S S T U V W X Y Z A B C D E F G H I J K L M N O P Q R
T T U V W X Y Z A B C D E F G H I J K L M N O P Q R S
U U V W X Y Z A B C D E F G H I J K L M N O P Q R S T
V V W X Y Z A B C D E F G H I J K L M N O P Q R S T U
W W X Y Z A B C D E F G H I J K L M N O P Q R S T U V
X X Y Z A B C D E F G H I J K L M N O P Q R S T U V W
Y Y Z A B C D E F G H I J K L M N O P Q R S T U V W X
Z Z A B C D E F G H I J K L M N O P Q R S T U V W X Y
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Class Exercise using Vig`enere
Cipher
•
Keyword:
GMU
•
• Plaintext:
SECURITY
•
• Ciphertext:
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Attacking Vig`enere Cipher
Check whether the cipher is Mono

Alphabetic
–
Check whether the appearance frequency of letters in the ciphertext
complies with that of a Mono

Alphabetic cipher
Determine the length of the keyword
–
If two identical sequences of plaintext letters occur at a distance that
is an integer multiple of the keyword length
–
than the two
corresponding sequences of ciphertext letters will be identical
–
Detect identical sequences of ciphertext letters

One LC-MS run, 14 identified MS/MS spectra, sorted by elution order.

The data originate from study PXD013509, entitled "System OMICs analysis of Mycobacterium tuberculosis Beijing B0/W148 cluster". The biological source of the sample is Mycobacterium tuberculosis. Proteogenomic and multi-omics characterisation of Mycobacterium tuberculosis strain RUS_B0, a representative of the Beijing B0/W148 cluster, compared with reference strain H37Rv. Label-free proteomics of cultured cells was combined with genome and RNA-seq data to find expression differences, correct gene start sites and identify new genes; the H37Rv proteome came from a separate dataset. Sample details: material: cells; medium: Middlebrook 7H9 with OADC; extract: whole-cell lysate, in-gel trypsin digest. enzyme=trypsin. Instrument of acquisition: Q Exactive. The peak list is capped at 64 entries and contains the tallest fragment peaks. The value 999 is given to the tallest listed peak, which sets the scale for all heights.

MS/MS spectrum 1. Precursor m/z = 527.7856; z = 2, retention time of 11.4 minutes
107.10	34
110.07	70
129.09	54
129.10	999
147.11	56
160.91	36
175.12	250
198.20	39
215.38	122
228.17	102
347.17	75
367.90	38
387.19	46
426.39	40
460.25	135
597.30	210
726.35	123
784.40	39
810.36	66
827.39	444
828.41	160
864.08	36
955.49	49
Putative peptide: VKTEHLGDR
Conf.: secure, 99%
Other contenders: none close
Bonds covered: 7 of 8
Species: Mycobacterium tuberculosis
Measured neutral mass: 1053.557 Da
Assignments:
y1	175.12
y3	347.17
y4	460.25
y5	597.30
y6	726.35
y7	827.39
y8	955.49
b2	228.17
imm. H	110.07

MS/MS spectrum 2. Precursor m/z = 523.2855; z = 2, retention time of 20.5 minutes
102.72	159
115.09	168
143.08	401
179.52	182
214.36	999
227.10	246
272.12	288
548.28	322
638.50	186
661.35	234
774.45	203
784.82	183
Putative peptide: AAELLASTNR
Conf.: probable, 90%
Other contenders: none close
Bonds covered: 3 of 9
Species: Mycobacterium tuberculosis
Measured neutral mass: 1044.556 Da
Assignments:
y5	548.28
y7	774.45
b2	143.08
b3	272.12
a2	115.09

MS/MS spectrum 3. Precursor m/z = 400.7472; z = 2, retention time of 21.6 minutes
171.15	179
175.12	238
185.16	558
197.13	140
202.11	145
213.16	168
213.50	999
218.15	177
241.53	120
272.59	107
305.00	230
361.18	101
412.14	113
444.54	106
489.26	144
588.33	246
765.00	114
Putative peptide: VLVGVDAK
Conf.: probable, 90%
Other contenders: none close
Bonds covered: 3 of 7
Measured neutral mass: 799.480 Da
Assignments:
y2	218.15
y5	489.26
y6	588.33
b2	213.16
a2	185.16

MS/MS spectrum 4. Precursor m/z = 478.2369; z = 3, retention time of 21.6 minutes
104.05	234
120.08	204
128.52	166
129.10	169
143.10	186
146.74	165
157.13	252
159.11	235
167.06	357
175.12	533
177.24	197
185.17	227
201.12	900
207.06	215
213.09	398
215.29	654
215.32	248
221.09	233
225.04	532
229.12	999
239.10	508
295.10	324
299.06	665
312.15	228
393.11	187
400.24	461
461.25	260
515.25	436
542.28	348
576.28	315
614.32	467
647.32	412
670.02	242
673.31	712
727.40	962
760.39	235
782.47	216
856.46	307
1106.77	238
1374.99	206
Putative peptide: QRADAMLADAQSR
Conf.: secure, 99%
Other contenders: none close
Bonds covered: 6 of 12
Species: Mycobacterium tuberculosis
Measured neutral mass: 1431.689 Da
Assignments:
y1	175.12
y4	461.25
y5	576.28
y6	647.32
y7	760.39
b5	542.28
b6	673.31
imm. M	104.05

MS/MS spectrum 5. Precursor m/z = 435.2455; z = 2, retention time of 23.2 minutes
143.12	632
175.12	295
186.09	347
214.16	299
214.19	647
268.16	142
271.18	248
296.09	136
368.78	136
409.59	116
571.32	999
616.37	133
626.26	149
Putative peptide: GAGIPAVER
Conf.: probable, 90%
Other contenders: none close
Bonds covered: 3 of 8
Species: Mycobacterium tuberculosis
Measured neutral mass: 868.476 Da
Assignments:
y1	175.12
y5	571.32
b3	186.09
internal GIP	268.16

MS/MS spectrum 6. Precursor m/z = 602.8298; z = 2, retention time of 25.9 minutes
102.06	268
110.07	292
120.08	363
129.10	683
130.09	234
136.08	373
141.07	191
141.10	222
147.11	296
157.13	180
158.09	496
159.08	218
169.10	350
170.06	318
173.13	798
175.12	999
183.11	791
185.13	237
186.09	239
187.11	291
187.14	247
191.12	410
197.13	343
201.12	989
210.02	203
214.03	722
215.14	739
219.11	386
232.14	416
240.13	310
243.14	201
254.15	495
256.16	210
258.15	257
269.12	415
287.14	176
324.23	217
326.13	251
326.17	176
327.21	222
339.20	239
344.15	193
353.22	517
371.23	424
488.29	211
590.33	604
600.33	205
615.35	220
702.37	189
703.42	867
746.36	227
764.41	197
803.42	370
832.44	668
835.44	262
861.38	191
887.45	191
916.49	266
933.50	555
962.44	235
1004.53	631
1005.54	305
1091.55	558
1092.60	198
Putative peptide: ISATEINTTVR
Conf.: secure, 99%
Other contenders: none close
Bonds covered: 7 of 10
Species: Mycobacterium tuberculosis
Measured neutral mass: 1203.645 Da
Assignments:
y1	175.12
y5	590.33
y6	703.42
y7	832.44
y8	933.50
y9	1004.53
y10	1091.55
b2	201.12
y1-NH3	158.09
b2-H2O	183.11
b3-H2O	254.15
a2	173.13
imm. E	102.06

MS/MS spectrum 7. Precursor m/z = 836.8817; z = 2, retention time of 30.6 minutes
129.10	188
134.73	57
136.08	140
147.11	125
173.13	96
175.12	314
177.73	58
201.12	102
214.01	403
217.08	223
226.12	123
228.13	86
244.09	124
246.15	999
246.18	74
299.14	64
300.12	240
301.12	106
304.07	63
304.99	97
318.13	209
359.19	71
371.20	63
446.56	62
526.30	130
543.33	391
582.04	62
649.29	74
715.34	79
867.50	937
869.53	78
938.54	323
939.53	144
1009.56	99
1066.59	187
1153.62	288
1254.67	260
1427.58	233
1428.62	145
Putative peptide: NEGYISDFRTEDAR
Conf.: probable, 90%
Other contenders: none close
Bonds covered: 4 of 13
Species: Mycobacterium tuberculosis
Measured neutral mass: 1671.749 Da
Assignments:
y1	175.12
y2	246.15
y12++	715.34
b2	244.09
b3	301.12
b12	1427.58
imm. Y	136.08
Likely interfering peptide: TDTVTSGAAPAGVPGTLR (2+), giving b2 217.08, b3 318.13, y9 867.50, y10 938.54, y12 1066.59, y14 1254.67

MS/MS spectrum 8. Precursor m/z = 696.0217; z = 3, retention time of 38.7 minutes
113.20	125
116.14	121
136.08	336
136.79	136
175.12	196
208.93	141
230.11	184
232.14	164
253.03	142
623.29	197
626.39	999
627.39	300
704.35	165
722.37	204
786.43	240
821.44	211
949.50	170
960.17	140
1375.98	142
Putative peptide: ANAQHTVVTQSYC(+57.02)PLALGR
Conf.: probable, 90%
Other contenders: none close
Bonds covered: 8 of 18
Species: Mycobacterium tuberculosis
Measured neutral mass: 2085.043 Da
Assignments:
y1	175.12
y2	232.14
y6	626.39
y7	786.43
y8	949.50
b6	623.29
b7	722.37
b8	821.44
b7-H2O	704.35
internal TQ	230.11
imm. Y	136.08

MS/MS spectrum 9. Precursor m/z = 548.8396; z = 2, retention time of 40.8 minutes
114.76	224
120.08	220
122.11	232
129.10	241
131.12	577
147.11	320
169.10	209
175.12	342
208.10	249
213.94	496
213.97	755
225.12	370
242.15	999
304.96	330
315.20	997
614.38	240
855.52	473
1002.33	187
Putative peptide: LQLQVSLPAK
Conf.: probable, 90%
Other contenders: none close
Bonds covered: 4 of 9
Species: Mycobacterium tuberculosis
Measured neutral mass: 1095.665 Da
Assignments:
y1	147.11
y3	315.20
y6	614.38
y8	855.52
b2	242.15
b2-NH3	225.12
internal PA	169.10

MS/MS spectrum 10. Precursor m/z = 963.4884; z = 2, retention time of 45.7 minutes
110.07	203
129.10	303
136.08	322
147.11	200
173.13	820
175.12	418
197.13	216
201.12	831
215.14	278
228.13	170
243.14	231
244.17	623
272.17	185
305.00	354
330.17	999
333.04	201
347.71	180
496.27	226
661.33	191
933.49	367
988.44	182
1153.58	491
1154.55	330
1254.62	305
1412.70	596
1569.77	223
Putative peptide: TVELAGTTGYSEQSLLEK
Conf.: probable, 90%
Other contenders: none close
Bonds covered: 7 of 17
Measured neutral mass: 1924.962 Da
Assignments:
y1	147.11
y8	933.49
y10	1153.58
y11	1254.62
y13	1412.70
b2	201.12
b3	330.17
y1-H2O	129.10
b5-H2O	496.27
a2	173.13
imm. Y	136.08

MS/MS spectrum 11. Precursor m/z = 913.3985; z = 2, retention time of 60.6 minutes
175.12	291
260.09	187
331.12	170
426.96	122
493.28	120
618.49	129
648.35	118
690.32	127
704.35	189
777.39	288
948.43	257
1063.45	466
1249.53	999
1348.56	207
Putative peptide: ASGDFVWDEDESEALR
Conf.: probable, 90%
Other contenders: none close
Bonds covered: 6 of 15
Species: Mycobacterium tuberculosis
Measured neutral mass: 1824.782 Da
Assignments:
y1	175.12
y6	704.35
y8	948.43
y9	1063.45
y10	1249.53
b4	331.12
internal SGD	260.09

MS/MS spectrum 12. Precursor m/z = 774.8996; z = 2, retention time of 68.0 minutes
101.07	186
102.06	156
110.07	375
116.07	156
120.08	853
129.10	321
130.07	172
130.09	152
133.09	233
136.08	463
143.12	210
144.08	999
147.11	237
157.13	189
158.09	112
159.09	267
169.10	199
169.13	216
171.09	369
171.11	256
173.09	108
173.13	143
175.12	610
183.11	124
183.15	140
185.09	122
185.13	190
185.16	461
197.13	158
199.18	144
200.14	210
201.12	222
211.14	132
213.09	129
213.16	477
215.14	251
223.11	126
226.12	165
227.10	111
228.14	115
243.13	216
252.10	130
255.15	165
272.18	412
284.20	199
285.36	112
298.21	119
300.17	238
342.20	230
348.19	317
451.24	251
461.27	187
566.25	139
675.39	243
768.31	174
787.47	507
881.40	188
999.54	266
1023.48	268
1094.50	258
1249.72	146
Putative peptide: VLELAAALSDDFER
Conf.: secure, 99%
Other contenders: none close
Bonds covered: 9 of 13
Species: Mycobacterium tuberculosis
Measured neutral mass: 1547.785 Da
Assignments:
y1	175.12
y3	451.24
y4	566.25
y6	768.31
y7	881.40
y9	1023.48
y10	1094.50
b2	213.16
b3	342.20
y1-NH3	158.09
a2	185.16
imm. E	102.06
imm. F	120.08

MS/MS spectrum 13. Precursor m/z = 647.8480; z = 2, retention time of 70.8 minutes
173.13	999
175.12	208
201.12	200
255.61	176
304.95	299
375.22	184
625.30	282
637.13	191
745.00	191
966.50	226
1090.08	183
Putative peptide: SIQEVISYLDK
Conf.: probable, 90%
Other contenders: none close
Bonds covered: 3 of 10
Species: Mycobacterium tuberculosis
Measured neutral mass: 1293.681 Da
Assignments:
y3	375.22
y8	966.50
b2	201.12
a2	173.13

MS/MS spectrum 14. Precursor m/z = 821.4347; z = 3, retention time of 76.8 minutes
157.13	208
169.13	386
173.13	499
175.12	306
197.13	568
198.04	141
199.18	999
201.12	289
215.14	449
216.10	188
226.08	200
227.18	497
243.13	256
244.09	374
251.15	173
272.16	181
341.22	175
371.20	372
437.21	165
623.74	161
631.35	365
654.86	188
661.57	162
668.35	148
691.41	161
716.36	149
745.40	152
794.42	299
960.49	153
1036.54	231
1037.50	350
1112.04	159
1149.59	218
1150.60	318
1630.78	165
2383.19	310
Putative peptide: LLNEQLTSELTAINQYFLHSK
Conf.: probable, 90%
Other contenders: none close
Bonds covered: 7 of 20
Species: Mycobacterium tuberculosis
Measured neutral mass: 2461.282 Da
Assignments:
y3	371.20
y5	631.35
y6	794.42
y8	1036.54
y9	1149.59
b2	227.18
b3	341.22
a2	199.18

–
Conjecture that the keyword length is the GCD (greatest common
divisor) of distances between identical sequences of ciphertext
• Neutralize shifts and break each of the suspected Mono

Alphabetic
Ciphers independently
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Running Key Cipher
One Time Pads
Running Key
Does not use mathematical
formula, instead uses everyday item such
as a set of books
–
Numbers give the book, page number, line
number, and word number
One Time Pad
•
Cipher only used for a small message and
then destroyed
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Transposition Methods
Letters rearranged in particular fashion
Plaintext buffered in size N bufer
Plaintext scrambled to a defiined order in buffer
Key is the transposition mapping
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Spartan Scytale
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Rail

Fence Cipher
Method:
•
Plaintext written as a sequence of diagonals and
read as a sequence of rows
m
e
m
t
d
y
t
e
t
e
o
a
a
9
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Row

Column Cipher
Key is
2
4
1
5
3
A
T
T
A
C
K
F
R
O
M
E
A
S
T
A
T
D
A
W
N
Ciphertext is TRSAAKETCMANTFADAOTW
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Attacking Transposition Methods
Pure Transposition Cipher easily
recognized: it has same letter frequencies
as original text
Di

grams and tri

grams also are visible
Arrange text in rectangle and move rows
and columns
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Rotor Machines
Combine Substitution and Transposition
Methods
• produce ciphers that are very difficult to
break
Rotor Machines in World War II: German
“Enigma” and Japanese “Purple”
• Breaking by the Allies was a significant
factor in the outcome of the war (Turing)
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Example of Rotor Machine